An understanding of the amplitude dependence of the flame response to acoustic excitation is required in order to predict and/or correlate combustion instability amplitudes. This paper describes an experimental investigation of the nonlinear response of a lean, premixed flame to imposed acoustic oscillations. Detailed measurements of the amplitude dependence of the flame response were obtained at approximately 100 test points, corresponding to different flow rates and forcing frequencies. It is observed that the nonlinear flame response can exhibit a variety of behaviors, both in the shape of the response curve and the forcing amplitude at which nonlinearity is first observed. The phase between the flow oscillation and heat release is also seen to have substantial amplitude dependence. The nonlinear flame dynamics appear to be governed by different mechanisms in different frequency and flowrate regimes. These mechanisms were investigated using phase-locked, two- dimensional OH Planar laser-induced fluorescence imaging. From these images, two mechanisms, vortex rollup and unsteady flame liftoff, are identified as important in the saturation of the flame’s response to large velocity oscillations. Both mechanisms appear to reduce the flame’s area and thus its response at these high levels of driving.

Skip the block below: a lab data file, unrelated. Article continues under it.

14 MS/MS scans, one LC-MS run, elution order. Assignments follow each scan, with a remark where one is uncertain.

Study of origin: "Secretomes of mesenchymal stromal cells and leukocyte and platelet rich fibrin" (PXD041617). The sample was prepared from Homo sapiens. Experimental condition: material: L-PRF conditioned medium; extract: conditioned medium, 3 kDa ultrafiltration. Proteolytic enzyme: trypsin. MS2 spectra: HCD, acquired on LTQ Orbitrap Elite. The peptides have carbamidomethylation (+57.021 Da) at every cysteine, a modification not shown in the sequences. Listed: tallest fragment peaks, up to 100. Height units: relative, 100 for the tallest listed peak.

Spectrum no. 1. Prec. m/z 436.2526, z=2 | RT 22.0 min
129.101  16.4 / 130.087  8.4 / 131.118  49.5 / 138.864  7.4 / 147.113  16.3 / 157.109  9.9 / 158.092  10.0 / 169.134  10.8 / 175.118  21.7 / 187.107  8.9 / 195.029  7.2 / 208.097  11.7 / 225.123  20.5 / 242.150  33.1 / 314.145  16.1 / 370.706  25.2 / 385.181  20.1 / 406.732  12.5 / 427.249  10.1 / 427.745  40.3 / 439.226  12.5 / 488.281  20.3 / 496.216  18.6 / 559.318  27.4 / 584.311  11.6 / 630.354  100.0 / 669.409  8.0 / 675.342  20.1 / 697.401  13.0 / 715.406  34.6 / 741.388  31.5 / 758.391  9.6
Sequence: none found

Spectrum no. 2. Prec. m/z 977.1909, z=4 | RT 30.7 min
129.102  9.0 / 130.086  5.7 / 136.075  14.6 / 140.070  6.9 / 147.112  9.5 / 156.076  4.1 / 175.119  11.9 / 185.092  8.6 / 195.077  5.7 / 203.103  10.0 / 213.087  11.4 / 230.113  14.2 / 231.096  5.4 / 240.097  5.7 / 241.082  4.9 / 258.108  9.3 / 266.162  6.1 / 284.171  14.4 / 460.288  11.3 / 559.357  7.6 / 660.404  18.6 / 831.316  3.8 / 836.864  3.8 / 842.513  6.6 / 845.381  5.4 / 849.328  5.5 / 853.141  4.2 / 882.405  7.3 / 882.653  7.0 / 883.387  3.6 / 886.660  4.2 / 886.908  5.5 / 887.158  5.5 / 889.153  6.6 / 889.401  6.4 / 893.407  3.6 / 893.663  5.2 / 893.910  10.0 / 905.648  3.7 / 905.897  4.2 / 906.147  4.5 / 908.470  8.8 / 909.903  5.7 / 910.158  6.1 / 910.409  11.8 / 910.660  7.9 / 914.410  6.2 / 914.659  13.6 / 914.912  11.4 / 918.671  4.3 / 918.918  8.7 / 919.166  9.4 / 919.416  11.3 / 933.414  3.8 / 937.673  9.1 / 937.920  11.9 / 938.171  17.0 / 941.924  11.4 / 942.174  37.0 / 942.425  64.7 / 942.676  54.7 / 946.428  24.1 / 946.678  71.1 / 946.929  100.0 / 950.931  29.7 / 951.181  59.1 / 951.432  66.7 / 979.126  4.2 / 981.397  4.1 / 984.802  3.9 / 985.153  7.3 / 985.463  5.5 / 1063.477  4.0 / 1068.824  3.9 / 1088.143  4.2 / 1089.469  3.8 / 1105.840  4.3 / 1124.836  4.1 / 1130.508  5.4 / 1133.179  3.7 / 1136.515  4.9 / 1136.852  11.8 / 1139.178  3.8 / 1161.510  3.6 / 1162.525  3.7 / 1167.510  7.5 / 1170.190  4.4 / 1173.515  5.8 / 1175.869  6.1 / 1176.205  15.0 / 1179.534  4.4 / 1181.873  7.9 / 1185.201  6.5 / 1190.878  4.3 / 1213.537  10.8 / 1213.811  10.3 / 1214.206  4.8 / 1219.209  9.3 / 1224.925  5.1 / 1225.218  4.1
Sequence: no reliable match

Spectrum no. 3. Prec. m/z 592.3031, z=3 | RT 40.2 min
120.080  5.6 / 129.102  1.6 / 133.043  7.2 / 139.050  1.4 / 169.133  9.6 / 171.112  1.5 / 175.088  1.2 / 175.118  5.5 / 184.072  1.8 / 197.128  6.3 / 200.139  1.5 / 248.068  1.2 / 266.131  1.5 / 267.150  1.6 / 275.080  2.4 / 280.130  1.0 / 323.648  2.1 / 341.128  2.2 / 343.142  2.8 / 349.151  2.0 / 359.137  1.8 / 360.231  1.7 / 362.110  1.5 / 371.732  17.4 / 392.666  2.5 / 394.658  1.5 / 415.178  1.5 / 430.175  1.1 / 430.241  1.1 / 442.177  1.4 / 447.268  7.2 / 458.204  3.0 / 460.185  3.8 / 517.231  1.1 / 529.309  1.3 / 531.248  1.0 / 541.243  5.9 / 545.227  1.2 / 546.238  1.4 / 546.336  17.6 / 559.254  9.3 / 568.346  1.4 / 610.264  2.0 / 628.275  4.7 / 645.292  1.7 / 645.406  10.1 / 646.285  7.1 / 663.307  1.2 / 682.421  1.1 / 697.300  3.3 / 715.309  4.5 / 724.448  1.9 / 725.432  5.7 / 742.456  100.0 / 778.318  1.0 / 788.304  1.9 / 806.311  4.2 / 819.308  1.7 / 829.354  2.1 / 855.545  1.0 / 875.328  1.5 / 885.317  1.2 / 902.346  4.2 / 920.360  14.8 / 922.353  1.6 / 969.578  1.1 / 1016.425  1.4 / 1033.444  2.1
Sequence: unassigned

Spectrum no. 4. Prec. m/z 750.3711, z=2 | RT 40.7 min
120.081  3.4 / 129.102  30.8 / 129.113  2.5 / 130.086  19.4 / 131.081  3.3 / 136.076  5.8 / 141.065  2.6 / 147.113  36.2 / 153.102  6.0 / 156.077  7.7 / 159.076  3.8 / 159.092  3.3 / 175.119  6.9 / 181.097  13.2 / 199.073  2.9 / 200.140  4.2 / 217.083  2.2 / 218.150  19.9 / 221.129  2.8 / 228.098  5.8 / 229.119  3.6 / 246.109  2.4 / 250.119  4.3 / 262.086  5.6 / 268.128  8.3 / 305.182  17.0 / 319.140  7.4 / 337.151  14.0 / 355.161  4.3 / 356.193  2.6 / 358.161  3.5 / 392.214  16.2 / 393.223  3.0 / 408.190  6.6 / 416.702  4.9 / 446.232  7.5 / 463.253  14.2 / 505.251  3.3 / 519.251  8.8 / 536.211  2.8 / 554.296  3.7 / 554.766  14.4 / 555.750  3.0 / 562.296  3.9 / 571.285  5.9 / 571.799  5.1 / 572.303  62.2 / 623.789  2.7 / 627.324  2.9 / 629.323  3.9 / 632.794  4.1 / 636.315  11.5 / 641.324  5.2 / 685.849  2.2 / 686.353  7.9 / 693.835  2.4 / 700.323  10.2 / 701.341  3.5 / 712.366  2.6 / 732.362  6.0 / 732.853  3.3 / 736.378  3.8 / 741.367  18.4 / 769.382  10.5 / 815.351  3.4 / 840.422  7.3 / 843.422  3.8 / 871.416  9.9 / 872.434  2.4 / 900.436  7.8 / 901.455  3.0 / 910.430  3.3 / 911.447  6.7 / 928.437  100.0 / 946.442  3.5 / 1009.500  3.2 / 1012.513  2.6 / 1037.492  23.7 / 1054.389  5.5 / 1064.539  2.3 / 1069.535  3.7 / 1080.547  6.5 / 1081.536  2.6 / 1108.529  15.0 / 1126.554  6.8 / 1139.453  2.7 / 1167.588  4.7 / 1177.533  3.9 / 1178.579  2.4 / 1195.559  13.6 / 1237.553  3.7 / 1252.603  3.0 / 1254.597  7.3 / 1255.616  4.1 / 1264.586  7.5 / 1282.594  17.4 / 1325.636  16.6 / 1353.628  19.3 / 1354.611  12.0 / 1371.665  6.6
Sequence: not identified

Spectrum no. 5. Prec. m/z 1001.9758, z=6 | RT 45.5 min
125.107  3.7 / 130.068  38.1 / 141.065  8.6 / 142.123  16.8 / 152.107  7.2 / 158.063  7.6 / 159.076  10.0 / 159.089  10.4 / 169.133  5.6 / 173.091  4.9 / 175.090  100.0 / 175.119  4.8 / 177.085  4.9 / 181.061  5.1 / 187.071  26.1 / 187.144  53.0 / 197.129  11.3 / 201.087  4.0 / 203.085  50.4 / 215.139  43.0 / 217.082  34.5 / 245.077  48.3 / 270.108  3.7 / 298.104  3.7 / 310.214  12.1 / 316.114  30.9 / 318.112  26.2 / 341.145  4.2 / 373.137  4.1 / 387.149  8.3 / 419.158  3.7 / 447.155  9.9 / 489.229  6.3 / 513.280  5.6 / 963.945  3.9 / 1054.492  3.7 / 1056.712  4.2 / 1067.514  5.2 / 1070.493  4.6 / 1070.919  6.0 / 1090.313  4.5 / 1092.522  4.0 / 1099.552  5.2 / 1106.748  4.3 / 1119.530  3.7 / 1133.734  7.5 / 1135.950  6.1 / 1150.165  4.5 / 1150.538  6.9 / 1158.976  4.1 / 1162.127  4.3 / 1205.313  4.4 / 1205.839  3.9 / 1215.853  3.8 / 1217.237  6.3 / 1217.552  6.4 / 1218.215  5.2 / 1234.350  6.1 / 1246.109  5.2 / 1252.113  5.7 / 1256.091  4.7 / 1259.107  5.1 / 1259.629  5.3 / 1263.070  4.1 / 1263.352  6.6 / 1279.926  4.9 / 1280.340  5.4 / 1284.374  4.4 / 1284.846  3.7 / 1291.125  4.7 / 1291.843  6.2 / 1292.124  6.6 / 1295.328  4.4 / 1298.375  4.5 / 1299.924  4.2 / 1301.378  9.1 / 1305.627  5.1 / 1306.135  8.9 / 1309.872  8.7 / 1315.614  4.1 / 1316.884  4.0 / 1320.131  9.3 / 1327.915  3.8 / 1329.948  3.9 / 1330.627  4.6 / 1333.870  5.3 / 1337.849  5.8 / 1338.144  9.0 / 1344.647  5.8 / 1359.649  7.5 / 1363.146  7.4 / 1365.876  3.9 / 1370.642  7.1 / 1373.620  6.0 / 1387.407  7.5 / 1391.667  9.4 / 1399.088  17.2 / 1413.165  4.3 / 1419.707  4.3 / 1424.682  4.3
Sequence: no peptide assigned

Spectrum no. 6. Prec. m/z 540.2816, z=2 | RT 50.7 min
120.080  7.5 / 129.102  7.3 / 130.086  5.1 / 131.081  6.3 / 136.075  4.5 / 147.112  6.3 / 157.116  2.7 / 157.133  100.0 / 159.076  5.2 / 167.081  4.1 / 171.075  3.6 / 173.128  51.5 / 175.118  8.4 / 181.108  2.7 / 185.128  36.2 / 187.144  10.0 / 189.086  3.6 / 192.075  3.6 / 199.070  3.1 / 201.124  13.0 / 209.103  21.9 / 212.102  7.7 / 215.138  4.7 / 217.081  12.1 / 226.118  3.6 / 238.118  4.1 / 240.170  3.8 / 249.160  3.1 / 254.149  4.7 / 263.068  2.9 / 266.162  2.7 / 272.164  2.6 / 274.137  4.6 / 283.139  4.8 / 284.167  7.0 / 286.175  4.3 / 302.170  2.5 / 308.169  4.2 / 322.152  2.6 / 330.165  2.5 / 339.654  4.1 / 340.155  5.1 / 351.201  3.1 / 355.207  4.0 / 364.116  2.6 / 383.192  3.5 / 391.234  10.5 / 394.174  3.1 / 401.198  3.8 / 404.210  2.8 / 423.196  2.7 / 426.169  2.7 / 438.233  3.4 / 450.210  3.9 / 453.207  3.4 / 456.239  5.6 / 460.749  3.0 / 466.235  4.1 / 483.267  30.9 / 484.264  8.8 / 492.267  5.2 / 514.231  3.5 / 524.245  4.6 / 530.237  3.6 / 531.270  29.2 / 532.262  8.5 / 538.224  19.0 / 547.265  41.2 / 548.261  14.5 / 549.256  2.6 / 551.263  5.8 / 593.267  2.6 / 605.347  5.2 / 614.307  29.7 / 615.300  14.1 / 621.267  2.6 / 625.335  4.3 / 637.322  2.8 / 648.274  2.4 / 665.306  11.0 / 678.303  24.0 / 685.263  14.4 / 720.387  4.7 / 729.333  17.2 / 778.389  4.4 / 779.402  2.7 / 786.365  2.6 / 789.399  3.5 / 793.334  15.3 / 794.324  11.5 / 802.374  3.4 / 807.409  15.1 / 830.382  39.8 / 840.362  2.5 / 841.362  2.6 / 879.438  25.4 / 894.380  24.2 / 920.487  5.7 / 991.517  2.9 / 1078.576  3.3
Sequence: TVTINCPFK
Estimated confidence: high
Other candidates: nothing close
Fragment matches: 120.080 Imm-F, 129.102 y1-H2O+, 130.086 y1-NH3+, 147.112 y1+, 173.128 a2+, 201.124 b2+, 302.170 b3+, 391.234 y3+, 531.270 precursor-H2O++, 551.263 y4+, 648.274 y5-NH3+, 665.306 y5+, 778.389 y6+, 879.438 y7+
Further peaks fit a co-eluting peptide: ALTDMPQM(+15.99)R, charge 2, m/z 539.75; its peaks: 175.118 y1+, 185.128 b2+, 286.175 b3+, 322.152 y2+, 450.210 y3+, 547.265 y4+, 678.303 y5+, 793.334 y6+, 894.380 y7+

Commentary by Dr. Valentin Fuster

TECHNICAL PAPERS: Gas Turbines: Controls, Diagnostics, and Instrumentation

J. Eng. Gas Turbines Power. 2007;129(4):962-969. doi:10.1115/1.2720517.